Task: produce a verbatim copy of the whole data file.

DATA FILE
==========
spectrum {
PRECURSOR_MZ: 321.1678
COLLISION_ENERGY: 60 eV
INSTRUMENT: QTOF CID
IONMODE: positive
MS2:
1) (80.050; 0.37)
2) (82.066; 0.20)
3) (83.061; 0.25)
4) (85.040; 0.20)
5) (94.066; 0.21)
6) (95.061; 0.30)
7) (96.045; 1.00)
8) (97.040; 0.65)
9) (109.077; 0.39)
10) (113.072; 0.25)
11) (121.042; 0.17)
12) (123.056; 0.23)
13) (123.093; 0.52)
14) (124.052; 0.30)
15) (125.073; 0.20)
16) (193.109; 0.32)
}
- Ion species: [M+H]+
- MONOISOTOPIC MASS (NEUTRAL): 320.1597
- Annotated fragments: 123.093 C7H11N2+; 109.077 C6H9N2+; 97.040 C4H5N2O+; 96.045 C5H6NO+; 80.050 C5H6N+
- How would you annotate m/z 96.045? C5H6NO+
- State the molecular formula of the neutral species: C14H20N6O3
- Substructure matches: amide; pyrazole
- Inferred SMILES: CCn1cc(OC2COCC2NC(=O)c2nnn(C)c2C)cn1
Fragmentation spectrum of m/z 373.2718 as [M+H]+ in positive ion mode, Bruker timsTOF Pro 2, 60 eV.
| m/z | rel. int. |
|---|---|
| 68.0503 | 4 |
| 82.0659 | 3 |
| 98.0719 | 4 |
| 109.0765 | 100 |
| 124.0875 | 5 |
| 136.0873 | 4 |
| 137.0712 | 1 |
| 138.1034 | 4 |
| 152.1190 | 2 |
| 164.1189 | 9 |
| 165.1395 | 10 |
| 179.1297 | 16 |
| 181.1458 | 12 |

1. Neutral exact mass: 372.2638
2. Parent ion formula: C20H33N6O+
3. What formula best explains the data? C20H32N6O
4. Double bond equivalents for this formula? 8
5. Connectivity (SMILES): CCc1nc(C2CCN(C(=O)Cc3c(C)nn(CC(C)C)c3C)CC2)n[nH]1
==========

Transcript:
spectrum {
PRECURSOR_MZ: 321.1678
COLLISION_ENERGY: 60 eV
INSTRUMENT: QTOF CID
IONMODE: positive
MS2:
1) (80.050; 0.37)
2) (82.066; 0.20)
3) (83.061; 0.25)
4) (85.040; 0.20)
5) (94.066; 0.21)
6) (95.061; 0.30)
7) (96.045; 1.00)
8) (97.040; 0.65)
9) (109.077; 0.39)
10) (113.072; 0.25)
11) (121.042; 0.17)
12) (123.056; 0.23)
13) (123.093; 0.52)
14) (124.052; 0.30)
15) (125.073; 0.20)
16) (193.109; 0.32)
}
- Ion species: [M+H]+
- MONOISOTOPIC MASS (NEUTRAL): 320.1597
- Annotated fragments: 123.093 C7H11N2+; 109.077 C6H9N2+; 97.040 C4H5N2O+; 96.045 C5H6NO+; 80.050 C5H6N+
- How would you annotate m/z 96.045? C5H6NO+
- State the molecular formula of the neutral species: C14H20N6O3
- Substructure matches: amide; pyrazole
- Inferred SMILES: CCn1cc(OC2COCC2NC(=O)c2nnn(C)c2C)cn1
Fragmentation spectrum of m/z 373.2718 as [M+H]+ in positive ion mode, Bruker timsTOF Pro 2, 60 eV.
| m/z | rel. int. |
|---|---|
| 68.0503 | 4 |
| 82.0659 | 3 |
| 98.0719 | 4 |
| 109.0765 | 100 |
| 124.0875 | 5 |
| 136.0873 | 4 |
| 137.0712 | 1 |
| 138.1034 | 4 |
| 152.1190 | 2 |
| 164.1189 | 9 |
| 165.1395 | 10 |
| 179.1297 | 16 |
| 181.1458 | 12 |

1. Neutral exact mass: 372.2638
2. Parent ion formula: C20H33N6O+
3. What formula best explains the data? C20H32N6O
4. Double bond equivalents for this formula? 8
5. Connectivity (SMILES): CCc1nc(C2CCN(C(=O)Cc3c(C)nn(CC(C)C)c3C)CC2)n[nH]1